PHOTO: LATASHNI GOBI NATHAN / THE NEW PAPER
By Jocelyn Lee,
The New Paper,
Saturday, April 5, 2014
“Why is your wife botak (bald in Malay)?” “Why are you so fat now?” “Why is your hair so short? Are you sick?”
These were some of the insensitive questions posed by strangers to actress Pan Lingling and her husband, former actor Huang Shinan, in the past year.
Last year was rough for the couple, who have been married for 17 years.
Pan found out that she had Stage 1 breast cancer in March last year and underwent a partial mastectomy followed by breast reconstruction surgery — a seven-hour operation. The 43-year-old also went for chemotherapy, which caused her hair to fall out and her weight to balloon by 10kg.
Later in the year, Pan’s father was diagnosed with Stage 3 lung cancer and died a couple of months ago.
For Pan and Huang, 52, dealing with cancer was not the only stressful issue. Having to keep it under wraps kept them, especially Huang, on edge.
Yesterday afternoon, he told a press conference that the “botak” remark happened while he and Pan were playing golf. As it was a hot day, she took off her wig briefly. A stranger later approached Huang to ask why his wife was bald.
He said: “I had to lie and tell him that his eyes were playing tricks. I was so worried people would find out (about the cancer).”
Pan, who is now cancer-free, said that when she went to the market, the aunties would ask her why she had gained so much weight. Some questioned her on her changing hairstyles and asked why her hair was so short.
She later told The New Paper: “I wasn’t affected by the unkind comments, but the difficult part was not knowing how to answer them as I didn’t want the media or public to know the truth. I just told them that I had cut my hair short because the weather was so hot, and that I had gained weight because I’d been living the good life.”
During the press conference, Pan said she sought help from haircare centre Beijing 101 to regain her crowning glory after beating breast cancer. With a lush crop of short hair adorning her head now, she seemed to be in good spirits.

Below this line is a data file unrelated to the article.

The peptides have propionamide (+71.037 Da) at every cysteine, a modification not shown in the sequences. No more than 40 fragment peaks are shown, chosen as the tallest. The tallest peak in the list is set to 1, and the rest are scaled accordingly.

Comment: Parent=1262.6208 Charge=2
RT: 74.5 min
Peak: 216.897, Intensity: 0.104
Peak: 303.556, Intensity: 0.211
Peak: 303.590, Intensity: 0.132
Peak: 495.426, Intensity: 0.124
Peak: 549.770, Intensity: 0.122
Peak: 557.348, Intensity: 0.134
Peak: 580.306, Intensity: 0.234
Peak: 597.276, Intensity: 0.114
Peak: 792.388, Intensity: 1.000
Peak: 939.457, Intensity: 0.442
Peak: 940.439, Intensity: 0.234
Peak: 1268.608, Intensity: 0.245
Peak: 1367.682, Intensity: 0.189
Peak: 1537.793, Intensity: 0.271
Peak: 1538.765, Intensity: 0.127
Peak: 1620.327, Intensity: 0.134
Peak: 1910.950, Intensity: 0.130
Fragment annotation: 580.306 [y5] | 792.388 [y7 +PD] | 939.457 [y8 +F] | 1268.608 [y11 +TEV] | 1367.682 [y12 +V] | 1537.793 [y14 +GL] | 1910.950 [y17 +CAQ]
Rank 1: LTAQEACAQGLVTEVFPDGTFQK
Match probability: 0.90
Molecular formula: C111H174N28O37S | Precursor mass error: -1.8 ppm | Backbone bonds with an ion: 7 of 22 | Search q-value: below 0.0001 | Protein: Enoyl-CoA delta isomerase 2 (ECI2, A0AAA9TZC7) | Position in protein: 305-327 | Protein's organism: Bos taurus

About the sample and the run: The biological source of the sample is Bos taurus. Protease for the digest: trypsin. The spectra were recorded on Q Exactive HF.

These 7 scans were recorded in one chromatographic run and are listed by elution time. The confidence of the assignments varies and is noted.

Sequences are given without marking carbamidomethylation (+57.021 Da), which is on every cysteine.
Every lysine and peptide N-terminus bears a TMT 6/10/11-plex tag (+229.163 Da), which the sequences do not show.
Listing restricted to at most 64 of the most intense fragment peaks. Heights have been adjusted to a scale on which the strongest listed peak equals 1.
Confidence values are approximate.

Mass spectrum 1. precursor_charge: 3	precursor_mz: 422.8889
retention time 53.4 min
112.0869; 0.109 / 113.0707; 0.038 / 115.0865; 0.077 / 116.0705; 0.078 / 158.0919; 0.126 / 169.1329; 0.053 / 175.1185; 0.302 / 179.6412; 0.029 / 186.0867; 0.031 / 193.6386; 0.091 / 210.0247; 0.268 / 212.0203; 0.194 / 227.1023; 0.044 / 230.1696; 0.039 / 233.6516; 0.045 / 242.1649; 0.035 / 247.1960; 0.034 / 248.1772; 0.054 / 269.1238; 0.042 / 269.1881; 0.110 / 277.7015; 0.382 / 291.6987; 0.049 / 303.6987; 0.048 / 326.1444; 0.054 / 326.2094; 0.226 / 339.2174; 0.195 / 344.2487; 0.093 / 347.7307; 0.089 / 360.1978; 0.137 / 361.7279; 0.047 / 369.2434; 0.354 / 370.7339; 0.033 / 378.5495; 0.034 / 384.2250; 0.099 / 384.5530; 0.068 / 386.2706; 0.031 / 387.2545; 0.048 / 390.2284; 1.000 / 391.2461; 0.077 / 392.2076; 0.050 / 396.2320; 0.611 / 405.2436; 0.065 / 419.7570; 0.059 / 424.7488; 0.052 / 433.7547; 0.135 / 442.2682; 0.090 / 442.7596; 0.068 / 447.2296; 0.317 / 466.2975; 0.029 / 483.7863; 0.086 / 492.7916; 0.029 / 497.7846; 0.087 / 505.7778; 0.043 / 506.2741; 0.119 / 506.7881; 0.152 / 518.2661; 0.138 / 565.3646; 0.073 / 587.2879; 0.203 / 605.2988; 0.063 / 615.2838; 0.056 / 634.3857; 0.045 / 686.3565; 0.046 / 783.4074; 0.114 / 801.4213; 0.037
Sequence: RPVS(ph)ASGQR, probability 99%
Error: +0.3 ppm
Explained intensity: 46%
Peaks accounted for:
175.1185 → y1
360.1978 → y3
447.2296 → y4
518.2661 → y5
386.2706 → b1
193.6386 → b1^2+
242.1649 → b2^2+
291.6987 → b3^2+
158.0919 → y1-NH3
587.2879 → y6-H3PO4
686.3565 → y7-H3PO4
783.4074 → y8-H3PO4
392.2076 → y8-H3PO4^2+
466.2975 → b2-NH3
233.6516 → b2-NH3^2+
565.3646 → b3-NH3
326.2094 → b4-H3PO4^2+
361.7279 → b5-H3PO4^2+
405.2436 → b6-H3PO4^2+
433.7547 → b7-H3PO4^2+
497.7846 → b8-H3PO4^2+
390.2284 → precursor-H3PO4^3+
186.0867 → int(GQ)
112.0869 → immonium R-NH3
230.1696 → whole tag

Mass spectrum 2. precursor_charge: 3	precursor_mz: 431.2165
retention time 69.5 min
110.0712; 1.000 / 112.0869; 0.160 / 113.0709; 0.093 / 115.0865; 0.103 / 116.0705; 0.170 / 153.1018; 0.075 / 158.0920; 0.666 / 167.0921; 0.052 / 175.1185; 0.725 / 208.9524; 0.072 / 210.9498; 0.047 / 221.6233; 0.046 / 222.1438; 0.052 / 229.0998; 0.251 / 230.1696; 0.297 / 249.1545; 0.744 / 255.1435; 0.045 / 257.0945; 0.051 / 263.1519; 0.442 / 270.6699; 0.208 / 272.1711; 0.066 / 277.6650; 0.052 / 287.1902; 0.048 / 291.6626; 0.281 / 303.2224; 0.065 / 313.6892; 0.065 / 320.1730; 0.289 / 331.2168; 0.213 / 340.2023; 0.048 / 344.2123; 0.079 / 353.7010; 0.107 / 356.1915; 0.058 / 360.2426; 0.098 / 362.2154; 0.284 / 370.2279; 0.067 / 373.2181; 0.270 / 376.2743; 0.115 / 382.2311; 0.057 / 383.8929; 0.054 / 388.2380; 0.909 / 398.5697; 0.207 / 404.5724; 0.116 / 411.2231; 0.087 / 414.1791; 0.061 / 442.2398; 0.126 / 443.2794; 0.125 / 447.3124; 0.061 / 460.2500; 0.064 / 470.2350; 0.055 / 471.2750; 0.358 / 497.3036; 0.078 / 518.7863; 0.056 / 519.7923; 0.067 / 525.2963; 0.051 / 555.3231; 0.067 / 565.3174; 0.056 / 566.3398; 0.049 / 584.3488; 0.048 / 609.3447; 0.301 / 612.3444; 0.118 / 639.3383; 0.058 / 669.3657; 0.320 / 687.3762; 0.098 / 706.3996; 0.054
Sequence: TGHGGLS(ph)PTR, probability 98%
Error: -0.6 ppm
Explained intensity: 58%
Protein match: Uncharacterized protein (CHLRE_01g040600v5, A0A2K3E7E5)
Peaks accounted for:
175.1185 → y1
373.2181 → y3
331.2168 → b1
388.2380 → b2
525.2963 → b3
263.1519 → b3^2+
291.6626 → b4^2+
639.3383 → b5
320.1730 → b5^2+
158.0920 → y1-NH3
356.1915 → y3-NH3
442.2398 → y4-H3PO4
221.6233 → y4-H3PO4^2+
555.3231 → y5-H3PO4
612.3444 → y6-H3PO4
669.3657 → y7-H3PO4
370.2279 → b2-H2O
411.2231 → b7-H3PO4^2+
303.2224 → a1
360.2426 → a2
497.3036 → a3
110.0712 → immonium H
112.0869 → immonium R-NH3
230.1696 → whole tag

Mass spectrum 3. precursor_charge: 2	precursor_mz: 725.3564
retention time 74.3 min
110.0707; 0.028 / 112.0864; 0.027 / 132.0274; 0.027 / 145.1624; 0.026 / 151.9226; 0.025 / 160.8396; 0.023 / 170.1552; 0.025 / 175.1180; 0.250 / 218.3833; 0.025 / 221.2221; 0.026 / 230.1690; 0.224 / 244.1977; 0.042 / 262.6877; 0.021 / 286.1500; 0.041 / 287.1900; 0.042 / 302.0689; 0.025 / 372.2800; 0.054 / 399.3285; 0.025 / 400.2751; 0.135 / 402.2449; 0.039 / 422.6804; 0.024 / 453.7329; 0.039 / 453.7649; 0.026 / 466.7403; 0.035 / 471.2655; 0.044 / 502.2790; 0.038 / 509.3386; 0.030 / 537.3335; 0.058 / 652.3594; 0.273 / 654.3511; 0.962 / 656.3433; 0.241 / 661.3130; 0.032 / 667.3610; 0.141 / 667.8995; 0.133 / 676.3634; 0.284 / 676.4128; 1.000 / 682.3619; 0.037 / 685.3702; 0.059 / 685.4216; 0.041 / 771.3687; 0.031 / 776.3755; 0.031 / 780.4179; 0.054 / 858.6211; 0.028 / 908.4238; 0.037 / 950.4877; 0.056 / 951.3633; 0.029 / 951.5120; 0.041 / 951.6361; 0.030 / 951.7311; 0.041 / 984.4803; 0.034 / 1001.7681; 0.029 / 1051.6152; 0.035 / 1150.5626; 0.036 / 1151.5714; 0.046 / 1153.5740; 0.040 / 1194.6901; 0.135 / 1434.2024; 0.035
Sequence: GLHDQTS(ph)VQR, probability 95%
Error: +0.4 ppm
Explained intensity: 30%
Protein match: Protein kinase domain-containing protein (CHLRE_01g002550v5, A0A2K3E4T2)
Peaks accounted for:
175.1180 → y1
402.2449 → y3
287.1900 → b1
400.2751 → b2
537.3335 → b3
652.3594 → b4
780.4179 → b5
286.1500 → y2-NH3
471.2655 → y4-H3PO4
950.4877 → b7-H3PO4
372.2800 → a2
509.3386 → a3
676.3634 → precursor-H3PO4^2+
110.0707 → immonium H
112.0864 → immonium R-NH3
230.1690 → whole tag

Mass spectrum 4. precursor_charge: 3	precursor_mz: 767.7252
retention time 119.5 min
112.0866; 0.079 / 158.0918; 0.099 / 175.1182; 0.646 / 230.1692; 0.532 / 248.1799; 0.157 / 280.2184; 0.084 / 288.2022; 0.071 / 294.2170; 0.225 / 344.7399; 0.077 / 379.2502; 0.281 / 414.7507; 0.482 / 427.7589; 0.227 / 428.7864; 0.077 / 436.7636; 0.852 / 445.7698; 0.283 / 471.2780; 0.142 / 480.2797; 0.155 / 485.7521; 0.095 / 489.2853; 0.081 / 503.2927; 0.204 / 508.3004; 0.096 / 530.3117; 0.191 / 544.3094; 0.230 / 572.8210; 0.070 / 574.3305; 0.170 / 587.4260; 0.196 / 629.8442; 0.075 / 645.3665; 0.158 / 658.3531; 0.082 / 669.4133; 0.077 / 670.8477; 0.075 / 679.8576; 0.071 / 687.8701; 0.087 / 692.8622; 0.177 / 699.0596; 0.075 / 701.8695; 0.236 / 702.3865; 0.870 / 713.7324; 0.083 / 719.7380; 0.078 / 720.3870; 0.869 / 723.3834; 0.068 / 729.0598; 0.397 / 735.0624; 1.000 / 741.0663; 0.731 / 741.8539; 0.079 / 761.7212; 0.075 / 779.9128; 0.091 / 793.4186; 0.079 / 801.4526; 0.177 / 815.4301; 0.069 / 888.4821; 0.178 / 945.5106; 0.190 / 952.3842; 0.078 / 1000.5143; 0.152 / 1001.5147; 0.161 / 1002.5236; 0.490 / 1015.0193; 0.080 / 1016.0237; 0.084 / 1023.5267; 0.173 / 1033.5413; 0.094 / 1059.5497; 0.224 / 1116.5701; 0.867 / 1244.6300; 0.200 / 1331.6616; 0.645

But recalling their ordeal in the past few months was an emotional experience and the couple occasionally broke down on stage.
They bowed and apologised for not being forthcoming with the news earlier and explained that they did not want it to affect their two sons, 15-year-old Beckham and 12-year-old Kynaston.
Huang said: “I worried a lot for my wife and I was constantly asking her if she was okay. I looked so troubled and lost weight. I cried so much that people thought I was the patient instead of her.
“Her temperament changed during chemotherapy and she would become impatient and frustrated without noticing it. I had to give in to her and accommodate her. She also had nightmares and screamed in her sleep.”
Pan said that she did not cut her hair during the initial stages of chemotherapy as she wanted to go through the experience of hair loss.
“My husband and sons commented that I was dropping a lot of hair. I asked my sons to tug at my hair and clumps fell out. I shaved it to a buzz cut only after I was losing too much hair,” she said.
“I wore a wig when I went out, but it was very itchy and left marks on my scalp. Sometimes, when I thought no one was looking, I quickly took off the wig for a short while to scratch my scalp.”
Looking at her shaved head in the mirror did not make her self-conscious. Instead, she told herself: “Actually, my features are not that bad. I look fine with this hairstyle.”
Pan also praised her sons for being mature and understanding in the past year.
“My elder son is more sentimental, like my husband. When the news of my cancer broke in the media last month, he posted a message on Instagram that read: ‘My mommy is a warrior’. That made me cry non-stop,” she said.
“My younger son cares for me through his actions, like secretly passing me a wig to wear when we have visitors.”
Pan asked MediaCorp to approach Beijing 101 last November as she wanted her hair to grow back faster and healthier. She had heard from her doctor and nurses that it takes six months to a year for a cancer survivor’s hair to grow back. Some never regain their original growth.
She said: “I only had 20 per cent of my hair left and I wanted to make sure it grew back. I love long hair and hope my hair can grow quickly to what it used to be. I miss my long hair.”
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